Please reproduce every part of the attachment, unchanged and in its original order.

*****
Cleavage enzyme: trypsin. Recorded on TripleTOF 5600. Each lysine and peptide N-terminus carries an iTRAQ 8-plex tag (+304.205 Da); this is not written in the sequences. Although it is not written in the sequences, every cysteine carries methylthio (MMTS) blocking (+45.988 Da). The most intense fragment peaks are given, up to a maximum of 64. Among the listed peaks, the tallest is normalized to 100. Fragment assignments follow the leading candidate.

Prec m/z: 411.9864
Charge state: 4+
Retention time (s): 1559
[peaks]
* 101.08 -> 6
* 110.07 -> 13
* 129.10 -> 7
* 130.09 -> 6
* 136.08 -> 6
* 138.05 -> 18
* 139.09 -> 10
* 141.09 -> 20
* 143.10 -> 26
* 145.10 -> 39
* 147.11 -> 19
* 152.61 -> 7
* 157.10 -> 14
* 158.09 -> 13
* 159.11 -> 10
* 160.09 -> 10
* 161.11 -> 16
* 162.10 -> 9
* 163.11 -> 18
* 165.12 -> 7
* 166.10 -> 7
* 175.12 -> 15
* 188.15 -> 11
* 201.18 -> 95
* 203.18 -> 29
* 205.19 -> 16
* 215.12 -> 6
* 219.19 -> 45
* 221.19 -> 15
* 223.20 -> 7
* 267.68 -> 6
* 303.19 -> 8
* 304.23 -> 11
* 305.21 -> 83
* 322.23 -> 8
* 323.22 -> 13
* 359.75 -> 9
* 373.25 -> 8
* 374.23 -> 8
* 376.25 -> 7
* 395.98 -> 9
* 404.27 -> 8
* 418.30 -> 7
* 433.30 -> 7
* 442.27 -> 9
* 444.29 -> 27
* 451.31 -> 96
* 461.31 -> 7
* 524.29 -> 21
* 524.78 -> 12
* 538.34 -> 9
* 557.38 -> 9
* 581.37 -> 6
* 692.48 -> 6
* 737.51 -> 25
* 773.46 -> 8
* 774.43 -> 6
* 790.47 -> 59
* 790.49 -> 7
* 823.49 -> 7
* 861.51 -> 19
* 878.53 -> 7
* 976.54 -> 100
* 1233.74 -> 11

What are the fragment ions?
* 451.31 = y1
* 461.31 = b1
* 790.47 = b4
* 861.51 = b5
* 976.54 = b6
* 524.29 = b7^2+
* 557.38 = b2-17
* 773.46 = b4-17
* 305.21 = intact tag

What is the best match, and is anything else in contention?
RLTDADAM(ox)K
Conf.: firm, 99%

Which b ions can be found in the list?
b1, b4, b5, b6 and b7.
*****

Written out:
Cleavage enzyme: trypsin. Recorded on TripleTOF 5600. Each lysine and peptide N-terminus carries an iTRAQ 8-plex tag (+304.205 Da); this is not written in the sequences. Although it is not written in the sequences, every cysteine carries methylthio (MMTS) blocking (+45.988 Da). The most intense fragment peaks are given, up to a maximum of 64. Among the listed peaks, the tallest is normalized to 100. Fragment assignments follow the leading candidate.

Prec m/z: 411.9864
Charge state: 4+
Retention time (s): 1559
[peaks]
* 101.08 -> 6
* 110.07 -> 13
* 129.10 -> 7
* 130.09 -> 6
* 136.08 -> 6
* 138.05 -> 18
* 139.09 -> 10
* 141.09 -> 20
* 143.10 -> 26
* 145.10 -> 39
* 147.11 -> 19
* 152.61 -> 7
* 157.10 -> 14
* 158.09 -> 13
* 159.11 -> 10
* 160.09 -> 10
* 161.11 -> 16
* 162.10 -> 9
* 163.11 -> 18
* 165.12 -> 7
* 166.10 -> 7
* 175.12 -> 15
* 188.15 -> 11
* 201.18 -> 95
* 203.18 -> 29
* 205.19 -> 16
* 215.12 -> 6
* 219.19 -> 45
* 221.19 -> 15
* 223.20 -> 7
* 267.68 -> 6
* 303.19 -> 8
* 304.23 -> 11
* 305.21 -> 83
* 322.23 -> 8
* 323.22 -> 13
* 359.75 -> 9
* 373.25 -> 8
* 374.23 -> 8
* 376.25 -> 7
* 395.98 -> 9
* 404.27 -> 8
* 418.30 -> 7
* 433.30 -> 7
* 442.27 -> 9
* 444.29 -> 27
* 451.31 -> 96
* 461.31 -> 7
* 524.29 -> 21
* 524.78 -> 12
* 538.34 -> 9
* 557.38 -> 9
* 581.37 -> 6
* 692.48 -> 6
* 737.51 -> 25
* 773.46 -> 8
* 774.43 -> 6
* 790.47 -> 59
* 790.49 -> 7
* 823.49 -> 7
* 861.51 -> 19
* 878.53 -> 7
* 976.54 -> 100
* 1233.74 -> 11

What are the fragment ions?
* 451.31 = y1
* 461.31 = b1
* 790.47 = b4
* 861.51 = b5
* 976.54 = b6
* 524.29 = b7^2+
* 557.38 = b2-17
* 773.46 = b4-17
* 305.21 = intact tag

What is the best match, and is anything else in contention?
RLTDADAM(ox)K
Conf.: firm, 99%

Which b ions can be found in the list?
b1, b4, b5, b6 and b7.